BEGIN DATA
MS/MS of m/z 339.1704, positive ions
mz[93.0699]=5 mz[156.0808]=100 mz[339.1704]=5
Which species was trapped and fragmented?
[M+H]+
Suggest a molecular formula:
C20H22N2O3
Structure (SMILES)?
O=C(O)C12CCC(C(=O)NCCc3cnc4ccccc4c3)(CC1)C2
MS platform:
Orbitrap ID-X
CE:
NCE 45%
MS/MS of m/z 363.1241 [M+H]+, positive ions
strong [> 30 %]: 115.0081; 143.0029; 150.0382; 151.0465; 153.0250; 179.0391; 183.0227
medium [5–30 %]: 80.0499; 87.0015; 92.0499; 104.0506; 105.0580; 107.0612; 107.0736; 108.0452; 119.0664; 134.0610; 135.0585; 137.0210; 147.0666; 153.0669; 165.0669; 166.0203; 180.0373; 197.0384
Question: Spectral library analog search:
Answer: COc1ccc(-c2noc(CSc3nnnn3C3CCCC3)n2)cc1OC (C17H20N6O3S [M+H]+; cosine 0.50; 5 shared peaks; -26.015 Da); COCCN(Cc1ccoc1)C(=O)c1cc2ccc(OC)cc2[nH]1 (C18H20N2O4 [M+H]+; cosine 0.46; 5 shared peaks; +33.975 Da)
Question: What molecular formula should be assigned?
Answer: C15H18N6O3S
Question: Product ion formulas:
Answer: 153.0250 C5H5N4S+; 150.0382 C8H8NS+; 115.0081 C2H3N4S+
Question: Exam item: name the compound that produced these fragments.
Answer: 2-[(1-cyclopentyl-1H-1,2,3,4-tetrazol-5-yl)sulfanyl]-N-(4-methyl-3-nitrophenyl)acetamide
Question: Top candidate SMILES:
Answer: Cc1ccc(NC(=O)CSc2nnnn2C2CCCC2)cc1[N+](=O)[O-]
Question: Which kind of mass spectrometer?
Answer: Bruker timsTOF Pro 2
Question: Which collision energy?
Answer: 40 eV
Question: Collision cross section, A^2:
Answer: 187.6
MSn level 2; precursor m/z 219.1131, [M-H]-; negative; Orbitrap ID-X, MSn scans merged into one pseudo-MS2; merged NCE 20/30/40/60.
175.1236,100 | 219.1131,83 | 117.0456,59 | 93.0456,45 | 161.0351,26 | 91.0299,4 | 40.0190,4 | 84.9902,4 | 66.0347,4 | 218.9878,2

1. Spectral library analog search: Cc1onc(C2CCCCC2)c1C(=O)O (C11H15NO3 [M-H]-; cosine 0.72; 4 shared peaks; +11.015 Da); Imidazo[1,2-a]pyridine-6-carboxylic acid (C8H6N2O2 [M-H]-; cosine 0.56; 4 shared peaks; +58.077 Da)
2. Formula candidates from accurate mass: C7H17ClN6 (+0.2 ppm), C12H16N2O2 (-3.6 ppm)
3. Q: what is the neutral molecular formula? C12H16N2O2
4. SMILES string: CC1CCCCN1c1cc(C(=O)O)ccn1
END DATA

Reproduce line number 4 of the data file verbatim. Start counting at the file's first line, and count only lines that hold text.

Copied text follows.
[M+H]+